<chemistry> Having, or imparting, the odour characteristic of the bouquet of wine; specifically used, formerly, to designate an acid whose ethereal salts were supposed to occasion the peculiar bouquet, or aroma, of old wine. Cf. Oenanthylic. Oenanthic acid, an acid obtained from oenanthic ether by the action of alkalies. Oenanthic ether, an ethereal substance (not to be confused with the bouquet, or aroma, of wine) found in wine lees, and consisting of a complex mixture of the ethereal salts of several of the higher acids of the acetic acid series. It has an ethereal odour, and it used in flavouring artificial wines and liquors. Called also oil of wine. See Essential oil, under Essential.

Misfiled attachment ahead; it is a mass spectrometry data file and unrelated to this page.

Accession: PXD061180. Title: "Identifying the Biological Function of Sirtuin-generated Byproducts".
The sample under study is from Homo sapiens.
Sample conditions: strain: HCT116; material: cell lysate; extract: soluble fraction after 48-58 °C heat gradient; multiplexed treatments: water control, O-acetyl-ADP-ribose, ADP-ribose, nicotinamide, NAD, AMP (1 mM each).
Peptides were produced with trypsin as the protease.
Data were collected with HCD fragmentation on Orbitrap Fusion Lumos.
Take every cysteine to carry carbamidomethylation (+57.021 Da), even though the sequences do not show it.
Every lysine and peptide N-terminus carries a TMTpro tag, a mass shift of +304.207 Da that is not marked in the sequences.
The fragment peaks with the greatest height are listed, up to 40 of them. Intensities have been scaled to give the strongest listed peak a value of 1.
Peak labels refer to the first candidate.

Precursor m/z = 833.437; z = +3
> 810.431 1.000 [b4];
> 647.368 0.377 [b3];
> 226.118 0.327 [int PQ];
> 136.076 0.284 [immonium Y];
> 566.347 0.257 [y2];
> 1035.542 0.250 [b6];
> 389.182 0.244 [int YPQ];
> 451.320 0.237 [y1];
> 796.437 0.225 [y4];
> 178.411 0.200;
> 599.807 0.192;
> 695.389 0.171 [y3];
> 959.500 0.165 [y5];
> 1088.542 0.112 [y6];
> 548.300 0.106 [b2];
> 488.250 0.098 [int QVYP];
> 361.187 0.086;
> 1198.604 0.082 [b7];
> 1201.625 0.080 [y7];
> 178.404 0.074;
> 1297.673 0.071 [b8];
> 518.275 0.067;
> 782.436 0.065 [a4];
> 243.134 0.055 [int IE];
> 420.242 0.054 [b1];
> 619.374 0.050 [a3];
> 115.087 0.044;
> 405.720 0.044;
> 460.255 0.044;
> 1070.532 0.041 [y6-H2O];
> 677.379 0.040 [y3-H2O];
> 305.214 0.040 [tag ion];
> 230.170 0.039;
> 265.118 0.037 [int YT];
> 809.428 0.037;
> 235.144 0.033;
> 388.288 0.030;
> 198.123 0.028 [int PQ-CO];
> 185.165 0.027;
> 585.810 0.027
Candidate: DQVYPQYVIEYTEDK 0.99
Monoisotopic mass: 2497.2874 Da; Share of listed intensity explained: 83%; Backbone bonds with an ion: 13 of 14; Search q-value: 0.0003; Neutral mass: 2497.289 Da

Origin: Gr. The first shoot of the vine, the vine blossom, the vine; the vine + bloom, flower.

(01 Mar 1998)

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